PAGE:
CORE Farmer Program Class Dives into Corn Physiology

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KyCorn’s CORE Farmer Program hosted Class IV last month for their fourth of seven sessions. The 15 farmers met in the Pennyrile Region for agronomic discussions with farmers and UK extension specialists.

The session began in Hopkinsville on Sisk Farms. Joseph Sisk, a graduate of Class II, hosted the class. The group entered several fields with shovels. The corn was at milk stage to dough stage, and discussion focused on irrigation strategy. 

In several field demonstrations, they compared everything from timing of water to fertility and populations for corn under pivots. Later in the day, the group found some shade trees to talk about Joseph’s process for selecting fields to invest in irrigation, his process for choosing equipment, and his method for water withdrawal.

The class met with extension specialists the following day in Princeton. In the morning, they observed soil pits with a variety of soil types and profiles. Dr. Lloyd Murdock discussed how these various soils were formed and how that affected several factors, including drainage and water holding capacity.  Later that morning, they discussed fertility strategies for those various soils. In the afternoon, the topics included plant pathology, and Dr. Chad Lee led a group exercise of comparing individual crop management anonymously, which stretched their curiosity and comfort zones.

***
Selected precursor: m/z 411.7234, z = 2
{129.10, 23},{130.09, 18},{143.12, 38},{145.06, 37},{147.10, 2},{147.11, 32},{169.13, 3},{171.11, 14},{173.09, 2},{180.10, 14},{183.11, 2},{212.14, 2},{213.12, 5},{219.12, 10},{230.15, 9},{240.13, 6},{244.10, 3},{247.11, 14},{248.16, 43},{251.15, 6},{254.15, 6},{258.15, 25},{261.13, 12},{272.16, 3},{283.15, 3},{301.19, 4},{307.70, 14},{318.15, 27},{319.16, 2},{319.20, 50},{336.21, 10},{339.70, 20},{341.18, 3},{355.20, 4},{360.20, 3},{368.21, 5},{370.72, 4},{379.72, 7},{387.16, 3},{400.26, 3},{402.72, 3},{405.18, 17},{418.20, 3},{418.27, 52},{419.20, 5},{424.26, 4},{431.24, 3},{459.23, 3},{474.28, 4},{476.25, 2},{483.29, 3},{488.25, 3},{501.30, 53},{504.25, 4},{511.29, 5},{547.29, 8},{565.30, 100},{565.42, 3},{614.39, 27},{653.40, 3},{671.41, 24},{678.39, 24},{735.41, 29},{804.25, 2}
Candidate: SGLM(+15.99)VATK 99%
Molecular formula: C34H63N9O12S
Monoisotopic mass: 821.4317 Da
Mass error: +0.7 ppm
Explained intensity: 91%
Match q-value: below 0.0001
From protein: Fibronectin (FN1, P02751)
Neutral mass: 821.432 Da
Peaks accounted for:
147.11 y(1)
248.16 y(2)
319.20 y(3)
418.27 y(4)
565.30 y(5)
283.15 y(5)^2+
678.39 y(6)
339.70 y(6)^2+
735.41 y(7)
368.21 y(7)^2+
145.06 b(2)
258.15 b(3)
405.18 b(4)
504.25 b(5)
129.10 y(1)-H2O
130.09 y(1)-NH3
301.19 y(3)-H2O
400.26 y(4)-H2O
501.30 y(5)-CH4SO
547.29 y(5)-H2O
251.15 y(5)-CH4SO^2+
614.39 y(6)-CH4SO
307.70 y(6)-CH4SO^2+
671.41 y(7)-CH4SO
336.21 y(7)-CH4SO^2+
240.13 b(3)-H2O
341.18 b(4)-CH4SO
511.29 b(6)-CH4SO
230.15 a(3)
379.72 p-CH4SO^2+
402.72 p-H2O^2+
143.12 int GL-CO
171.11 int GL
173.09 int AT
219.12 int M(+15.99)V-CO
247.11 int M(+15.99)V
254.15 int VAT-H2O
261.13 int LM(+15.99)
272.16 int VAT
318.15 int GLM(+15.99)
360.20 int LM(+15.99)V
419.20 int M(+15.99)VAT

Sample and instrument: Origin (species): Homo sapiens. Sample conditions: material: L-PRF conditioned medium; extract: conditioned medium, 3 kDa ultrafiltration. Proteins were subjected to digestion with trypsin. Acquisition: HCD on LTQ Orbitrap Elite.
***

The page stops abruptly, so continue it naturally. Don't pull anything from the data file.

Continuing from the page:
Spencer Sims, an Anderson County grain and cattle farmer in Class IV commented, “It’s so good to talk to farmers who are willing to share the good and the bad things, and I appreciate how this program provides that.”  

This class will have three more sessions over the next several months.  KyCorn anticipates enrollment for Class V next fall.

COREJennifer Elwell